Speaking of Jason Momoa… he is an excellent Aquaman. It’s true the man is VERY easy on the eyes, and it’s easy to just go in and just… stare… (not that I did that) but hear me out!

Aquaman has a history as the joke hero of the DC Universe. Though the character debuted in 1941, his appearance in the 1960’s animated Super Friends show did him no favors. He was portrayed as a lovable goofball with the weakest powers of the bunch. He became infamous for these reasons, leading DC to try rewriting the character multiple times to change public perception for the better. Thus, his arcs are convoluted… which also didn’t help much. Today, Aquaman is still a bit of a joke.

Jason Momoa has a presence about him. He’s a physically imposing dude with an intense stare. He’s best known, of course, for his role in Game of Thrones as Khal Drogo, the ruthless Dothraki warlord to whom Danerys Targaryen is married off to by her brother, Viserys. The Dothraki are a war-loving and hard people, and Momoa pulled off that stoic role perfectly. Yet, if you watch his interviews and behind the scenes snippets – he’s totally different! He’s funny, humble, charming, he drinks beer and throws axes. He’s someone you’d like to sit back and shoot the breeze with.

I think that by casting Momoa, DC wanted to accomplish two things. First, they probably wanted to yet again try to change the public’s perception of Aquaman’s character for the better. To do this, they needed someone with the ability to look very serious, imposing, almost intimidating. Second, they knew from reviews of past movies that they needed to get away from their dark tone. They needed someone who, at the same time, could be light and charming, and be able to hold that balance between hulking and friendly well.

Boom. Enter Jason Momoa, our new Aquaman.

Casting for other characters was also excellent. Amber Heard portrayed Mera in the character’s cinematic debut. In the comics, Mera is often portrayed as Aquaman’s equal in powers, sometimes even more powerful. I appreciated that history placed in some scenes, where she saves Aquaman instead of the other way around! Willem Defoe as Vulko, Arthur’s mentor, was a surprise, but he pulled it off well. Patrick Wilson as Orm, Aquaman’s half-brother and the self-stylized Ocean Master, had some of the best costuming in the movie. (Also, blond, he looks just like a younger Eminem, and it really threw me) His Ocean Master costume looked exactly like the comics.

Speaking of comics, you know who wrote for this movie? Our boy Geoff Johns. This is HUGE. So far, only one other comic book author has written for the DCEU movies, and that was Joss Whedon’s late rewrites for Justice League. Johns has written the New 52 Aquaman, part of the Blackest Night arc, mid-2000’s Green Lantern, and many more comic books, as well as the CW DC shows. The BIGGEST and MOST CONSISTENT nitpick I’ve had with the DCEU movies so far has been the shoddy writing and characterization. I was overjoyed when I saw Johns’ name in the credits and knew instantly that THAT is what made the difference in Aquaman. They got an ACTUAL COMIC BOOK AUTHOR to write the story, for the first time in the entire DCEU.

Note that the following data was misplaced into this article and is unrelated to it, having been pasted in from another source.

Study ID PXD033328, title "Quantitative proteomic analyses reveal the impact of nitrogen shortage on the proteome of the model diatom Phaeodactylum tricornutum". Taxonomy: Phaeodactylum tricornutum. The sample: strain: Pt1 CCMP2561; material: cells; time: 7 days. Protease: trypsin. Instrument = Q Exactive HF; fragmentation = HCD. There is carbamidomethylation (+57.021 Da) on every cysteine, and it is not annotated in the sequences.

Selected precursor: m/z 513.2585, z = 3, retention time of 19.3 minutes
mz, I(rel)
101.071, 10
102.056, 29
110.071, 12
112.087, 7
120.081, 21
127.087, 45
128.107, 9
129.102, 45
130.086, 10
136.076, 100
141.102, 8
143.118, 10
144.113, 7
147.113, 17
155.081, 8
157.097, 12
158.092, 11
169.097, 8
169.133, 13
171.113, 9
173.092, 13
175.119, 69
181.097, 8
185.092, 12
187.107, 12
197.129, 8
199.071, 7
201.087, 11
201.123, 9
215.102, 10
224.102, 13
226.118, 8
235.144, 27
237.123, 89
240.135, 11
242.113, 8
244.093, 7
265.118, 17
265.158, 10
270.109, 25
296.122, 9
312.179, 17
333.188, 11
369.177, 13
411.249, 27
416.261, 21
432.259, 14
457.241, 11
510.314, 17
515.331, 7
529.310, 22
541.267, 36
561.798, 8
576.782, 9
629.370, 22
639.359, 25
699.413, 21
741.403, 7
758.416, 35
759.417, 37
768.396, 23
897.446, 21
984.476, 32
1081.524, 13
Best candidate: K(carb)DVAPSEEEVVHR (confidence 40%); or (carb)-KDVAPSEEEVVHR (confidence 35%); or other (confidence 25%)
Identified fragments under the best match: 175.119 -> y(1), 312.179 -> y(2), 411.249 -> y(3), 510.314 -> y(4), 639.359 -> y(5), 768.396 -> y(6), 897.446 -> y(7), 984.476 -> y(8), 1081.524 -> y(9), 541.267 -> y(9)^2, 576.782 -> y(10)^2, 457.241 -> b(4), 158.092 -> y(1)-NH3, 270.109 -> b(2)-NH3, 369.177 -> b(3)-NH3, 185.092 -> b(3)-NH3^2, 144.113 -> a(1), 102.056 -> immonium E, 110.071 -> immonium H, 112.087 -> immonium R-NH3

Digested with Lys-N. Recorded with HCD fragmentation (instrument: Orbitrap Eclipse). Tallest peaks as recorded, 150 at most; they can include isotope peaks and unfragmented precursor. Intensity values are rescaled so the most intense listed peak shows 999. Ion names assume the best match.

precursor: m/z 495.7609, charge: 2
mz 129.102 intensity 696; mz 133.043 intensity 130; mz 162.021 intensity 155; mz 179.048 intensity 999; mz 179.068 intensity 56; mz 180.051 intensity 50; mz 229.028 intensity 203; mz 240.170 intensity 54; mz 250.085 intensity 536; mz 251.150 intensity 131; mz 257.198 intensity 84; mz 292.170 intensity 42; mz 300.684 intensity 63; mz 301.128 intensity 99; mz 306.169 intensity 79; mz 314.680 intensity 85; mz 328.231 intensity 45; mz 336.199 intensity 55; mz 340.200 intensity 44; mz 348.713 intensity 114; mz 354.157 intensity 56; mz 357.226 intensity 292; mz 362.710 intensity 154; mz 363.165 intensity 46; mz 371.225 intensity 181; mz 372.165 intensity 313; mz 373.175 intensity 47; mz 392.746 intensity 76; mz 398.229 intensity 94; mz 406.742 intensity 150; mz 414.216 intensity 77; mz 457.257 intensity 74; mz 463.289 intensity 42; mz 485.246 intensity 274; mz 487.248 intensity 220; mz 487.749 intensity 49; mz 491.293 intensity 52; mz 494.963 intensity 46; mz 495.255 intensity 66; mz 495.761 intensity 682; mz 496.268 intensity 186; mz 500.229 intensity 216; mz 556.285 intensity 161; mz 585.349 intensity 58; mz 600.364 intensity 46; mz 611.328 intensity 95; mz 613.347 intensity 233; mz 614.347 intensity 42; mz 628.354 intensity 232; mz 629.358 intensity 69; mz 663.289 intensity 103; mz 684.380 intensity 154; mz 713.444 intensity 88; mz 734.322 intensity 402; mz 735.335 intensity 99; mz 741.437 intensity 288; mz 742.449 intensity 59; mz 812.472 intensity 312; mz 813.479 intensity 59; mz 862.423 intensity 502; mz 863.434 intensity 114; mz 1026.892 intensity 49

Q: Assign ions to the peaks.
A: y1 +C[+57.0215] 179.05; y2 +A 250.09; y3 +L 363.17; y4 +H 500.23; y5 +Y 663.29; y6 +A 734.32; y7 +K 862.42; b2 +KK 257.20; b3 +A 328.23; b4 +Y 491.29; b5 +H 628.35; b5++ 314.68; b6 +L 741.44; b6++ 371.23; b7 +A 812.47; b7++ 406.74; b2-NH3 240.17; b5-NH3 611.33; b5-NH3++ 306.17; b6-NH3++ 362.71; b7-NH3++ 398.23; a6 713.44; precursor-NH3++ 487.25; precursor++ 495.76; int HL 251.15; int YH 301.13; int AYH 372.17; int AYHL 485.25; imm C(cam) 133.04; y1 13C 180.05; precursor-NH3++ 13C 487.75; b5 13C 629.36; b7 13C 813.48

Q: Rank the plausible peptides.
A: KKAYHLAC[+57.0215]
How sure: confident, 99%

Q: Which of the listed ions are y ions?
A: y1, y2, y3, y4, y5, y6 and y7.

In short: THANK ALL THE POWERS THAT BE!!!

That said, the movie was far from perfect, and there were inconsistencies that are nagging at me. I thought it was mentioned pretty early on that only half-human, half-Atlantean hybrids could breathe air as well as water – yet, multiple full-blooded Atlanteans spent LOTS of time out of the water, doing just fine. The only instance where a full-blooded Atlantean struggled to breathe oxygen was during the Ring of Fire sequence, where Mera interferes and manipulates Orm into an air tornado.

(Also, wouldn’t Orm have won by default because Mera interfered with the trial? Those are some unresolved politics that are REALLY bothering me X,D )

The color palette in this movie was much brighter than in past DC movies, but in one respect they took it too far. Mera was too oversaturated for my tastes. I feel they wanted to make her pop and draw the eye, and make her bright on land to make her look otherworldly, and perhaps out of her element – but they took it way too far. Her neon red hair was glaring and distracting at times, especially during bright lit sequences. With her equally bright green costume, she forcibly reminded me of Ariel from Disney’s The Little Mermaid… which was also highly distracting for me. It was almost as if they were trying so hard to get the audience to take Aquaman seriously that they threw poor Mera under the bus.